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Radius of convergence of power series

In 4 years of studying physics I came across a lot of Taylor series. All of them converged in a disc with a radius equal to the distance to the nearest singular point. I know, that this distance is an upper bound for the radius of convergence, but is it also a lower bound? Is there some work on that for the general case? If not: what are the limitations for this to work or is there another lower bound for the radius in the general case?

A friend pointed out, that the Taylor expansion of $f(x) = e^{-\frac{1}{x^2}}$ does not converge anywhere but at $x=0$. This is not a contradiction though, because the exponential function is singular at $\infty$ and thus $f(x)$ is singular at $x=0$, right?

(A search here and via google only resulted in concrete examples, I am concerned with a general observation though)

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marked as duplicate by example, LVK, Aang, Hagen von Eitzen, Belgi Sep 30 '12 at 0:00

This question has been asked before and already has an answer. If those answers do not fully address your question, please ask a new question.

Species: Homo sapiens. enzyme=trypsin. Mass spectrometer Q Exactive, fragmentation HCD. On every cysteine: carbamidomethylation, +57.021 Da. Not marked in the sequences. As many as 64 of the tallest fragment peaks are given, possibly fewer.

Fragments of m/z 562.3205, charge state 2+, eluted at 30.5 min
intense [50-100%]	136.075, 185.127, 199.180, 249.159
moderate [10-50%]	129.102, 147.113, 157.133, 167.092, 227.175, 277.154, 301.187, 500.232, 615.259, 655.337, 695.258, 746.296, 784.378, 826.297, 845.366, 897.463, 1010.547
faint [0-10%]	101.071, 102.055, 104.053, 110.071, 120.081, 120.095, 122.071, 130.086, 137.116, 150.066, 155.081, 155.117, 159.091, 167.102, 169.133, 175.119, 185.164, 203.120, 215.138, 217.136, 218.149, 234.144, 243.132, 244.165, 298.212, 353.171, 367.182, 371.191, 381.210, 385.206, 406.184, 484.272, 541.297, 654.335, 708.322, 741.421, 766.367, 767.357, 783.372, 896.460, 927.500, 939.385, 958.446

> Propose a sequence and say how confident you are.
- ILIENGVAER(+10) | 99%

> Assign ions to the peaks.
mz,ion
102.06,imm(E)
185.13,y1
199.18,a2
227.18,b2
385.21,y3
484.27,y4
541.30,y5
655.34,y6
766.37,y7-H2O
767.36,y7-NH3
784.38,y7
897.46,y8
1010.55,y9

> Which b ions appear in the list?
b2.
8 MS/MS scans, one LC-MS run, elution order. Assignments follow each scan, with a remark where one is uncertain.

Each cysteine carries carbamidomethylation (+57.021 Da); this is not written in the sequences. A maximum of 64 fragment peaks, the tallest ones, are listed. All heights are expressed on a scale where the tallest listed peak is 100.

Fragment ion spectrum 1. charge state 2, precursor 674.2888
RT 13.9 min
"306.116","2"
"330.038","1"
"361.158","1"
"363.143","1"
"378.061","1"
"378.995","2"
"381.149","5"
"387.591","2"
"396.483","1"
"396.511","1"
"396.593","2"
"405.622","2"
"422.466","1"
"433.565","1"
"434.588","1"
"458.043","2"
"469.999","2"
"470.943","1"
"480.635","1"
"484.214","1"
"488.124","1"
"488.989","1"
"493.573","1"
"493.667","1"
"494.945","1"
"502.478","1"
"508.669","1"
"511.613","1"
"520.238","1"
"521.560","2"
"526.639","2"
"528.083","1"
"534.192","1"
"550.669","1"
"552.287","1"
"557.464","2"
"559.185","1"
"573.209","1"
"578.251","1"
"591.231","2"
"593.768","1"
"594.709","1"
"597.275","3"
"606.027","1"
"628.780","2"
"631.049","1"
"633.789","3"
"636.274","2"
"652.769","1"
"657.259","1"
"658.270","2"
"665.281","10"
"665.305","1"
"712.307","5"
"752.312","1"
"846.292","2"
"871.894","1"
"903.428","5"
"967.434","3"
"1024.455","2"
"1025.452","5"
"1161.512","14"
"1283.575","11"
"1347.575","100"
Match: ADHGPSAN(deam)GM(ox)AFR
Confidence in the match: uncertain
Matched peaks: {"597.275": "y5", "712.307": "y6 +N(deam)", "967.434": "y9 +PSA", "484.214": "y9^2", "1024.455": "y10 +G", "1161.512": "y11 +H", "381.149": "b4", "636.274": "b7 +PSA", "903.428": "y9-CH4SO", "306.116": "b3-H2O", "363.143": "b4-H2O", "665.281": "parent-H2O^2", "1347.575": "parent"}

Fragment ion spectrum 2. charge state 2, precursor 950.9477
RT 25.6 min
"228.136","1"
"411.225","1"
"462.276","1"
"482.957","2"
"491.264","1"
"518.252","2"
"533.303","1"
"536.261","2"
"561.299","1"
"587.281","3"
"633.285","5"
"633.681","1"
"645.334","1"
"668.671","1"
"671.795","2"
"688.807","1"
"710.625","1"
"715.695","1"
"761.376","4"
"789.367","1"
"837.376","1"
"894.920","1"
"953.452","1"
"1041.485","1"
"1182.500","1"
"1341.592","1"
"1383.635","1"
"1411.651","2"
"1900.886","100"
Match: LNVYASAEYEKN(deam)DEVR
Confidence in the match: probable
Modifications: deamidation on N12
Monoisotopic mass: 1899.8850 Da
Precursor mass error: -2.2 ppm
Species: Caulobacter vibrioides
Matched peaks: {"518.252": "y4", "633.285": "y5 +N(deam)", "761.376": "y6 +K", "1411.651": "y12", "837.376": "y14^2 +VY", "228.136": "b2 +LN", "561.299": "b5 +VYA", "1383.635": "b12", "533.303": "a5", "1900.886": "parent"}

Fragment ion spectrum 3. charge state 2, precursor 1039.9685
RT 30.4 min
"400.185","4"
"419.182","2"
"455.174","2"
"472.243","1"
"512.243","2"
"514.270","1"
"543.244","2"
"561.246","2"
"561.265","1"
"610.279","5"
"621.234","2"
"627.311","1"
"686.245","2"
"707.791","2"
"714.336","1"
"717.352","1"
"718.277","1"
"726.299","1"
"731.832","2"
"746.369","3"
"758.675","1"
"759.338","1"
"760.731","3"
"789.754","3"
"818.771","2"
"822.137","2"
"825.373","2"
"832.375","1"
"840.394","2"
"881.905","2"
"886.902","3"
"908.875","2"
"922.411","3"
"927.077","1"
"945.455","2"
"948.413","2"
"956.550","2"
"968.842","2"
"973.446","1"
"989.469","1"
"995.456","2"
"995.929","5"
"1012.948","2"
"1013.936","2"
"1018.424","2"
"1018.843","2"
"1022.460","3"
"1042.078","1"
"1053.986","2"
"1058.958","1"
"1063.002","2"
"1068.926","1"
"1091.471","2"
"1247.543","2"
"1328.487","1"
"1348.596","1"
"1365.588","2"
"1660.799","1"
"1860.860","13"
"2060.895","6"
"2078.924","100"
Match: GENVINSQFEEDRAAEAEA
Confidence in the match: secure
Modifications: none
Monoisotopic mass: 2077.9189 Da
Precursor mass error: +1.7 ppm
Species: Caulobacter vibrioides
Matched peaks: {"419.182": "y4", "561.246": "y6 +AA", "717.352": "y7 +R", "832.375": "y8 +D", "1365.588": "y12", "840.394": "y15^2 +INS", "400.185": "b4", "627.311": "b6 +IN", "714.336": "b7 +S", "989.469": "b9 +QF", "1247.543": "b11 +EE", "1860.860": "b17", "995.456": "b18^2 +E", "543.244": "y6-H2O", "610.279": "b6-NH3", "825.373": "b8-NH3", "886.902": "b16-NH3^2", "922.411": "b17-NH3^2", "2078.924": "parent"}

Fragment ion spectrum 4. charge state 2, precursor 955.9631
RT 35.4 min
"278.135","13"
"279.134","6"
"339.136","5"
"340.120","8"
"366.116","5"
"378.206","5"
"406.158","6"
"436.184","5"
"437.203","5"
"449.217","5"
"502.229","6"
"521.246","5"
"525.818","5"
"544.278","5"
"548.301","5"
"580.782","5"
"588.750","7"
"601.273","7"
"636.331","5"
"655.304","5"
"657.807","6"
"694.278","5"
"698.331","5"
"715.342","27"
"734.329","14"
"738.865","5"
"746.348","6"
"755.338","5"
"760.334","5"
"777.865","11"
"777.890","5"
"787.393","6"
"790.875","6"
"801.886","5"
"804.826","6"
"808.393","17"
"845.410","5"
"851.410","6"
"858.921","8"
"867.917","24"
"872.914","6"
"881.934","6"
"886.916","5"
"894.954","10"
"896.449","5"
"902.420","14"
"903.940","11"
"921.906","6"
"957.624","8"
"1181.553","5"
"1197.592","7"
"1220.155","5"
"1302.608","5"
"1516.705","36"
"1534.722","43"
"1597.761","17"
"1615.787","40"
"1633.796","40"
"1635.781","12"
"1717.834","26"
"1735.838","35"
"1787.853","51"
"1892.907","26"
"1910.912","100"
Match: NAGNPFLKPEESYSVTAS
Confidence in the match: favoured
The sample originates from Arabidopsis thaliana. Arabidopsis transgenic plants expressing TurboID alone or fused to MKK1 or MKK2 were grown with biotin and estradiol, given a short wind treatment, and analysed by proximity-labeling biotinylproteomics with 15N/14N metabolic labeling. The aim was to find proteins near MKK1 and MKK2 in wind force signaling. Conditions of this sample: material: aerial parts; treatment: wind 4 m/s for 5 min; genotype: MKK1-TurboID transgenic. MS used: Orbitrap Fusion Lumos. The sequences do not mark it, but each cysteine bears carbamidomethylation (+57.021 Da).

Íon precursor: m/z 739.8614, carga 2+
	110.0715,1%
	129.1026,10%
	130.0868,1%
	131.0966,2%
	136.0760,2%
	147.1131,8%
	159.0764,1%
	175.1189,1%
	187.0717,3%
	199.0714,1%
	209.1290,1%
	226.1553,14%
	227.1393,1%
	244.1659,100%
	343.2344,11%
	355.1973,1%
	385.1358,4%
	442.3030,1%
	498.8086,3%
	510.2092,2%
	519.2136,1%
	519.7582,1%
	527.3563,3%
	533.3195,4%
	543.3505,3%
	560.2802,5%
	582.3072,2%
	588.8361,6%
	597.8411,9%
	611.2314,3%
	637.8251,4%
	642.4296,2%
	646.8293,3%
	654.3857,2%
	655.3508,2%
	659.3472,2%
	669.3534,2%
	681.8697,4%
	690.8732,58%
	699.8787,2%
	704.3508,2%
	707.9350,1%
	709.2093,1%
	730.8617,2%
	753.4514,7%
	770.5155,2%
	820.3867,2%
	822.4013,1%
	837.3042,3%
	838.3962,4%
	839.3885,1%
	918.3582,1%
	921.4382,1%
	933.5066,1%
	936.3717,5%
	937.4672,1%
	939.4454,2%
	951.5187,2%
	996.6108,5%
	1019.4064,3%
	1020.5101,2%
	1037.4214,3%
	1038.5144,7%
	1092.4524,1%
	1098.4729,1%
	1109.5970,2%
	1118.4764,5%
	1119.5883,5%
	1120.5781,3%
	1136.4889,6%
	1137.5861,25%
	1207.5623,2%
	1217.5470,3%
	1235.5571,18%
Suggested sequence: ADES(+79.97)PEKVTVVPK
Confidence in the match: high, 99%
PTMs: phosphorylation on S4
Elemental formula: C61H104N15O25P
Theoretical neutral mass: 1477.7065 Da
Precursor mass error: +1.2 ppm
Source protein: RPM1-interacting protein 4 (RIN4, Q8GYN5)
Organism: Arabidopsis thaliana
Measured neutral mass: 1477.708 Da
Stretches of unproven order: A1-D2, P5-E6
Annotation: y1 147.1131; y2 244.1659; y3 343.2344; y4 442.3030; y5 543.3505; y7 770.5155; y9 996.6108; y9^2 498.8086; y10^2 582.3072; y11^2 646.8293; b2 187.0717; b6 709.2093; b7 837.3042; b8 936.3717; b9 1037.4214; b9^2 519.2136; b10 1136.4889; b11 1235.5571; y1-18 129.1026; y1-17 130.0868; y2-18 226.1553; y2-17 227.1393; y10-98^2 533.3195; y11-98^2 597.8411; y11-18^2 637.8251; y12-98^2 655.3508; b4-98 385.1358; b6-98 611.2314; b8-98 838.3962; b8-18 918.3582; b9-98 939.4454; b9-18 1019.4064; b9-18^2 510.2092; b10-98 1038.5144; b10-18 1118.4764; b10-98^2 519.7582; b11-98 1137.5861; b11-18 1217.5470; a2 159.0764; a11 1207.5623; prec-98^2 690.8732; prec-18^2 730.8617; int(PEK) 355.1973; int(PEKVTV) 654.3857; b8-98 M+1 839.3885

See this thread: math.stackexchange.com/q/46829/5363 –  t.b. Apr 4 '12 at 9:38
@t.b. Thanks. Will search more thoroughly next time -.- –  example Apr 4 '12 at 9:52

1 Answer 1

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Your function (if defined on $\mathbf R$ and with $f(0)=0$) is smooth ($\mathcal C^\infty$) at $x=0$, and in fact everywhere. And its (zero) Taylor expansion does converge, only not to $f$.

However, every (formal) power series is the Taylor series of some smooth function $\mathbf R\to\mathbf R$ (in fact of many of them), so there is nothing one can deduce about the radius of convergence, or about any other property of the series for that matter.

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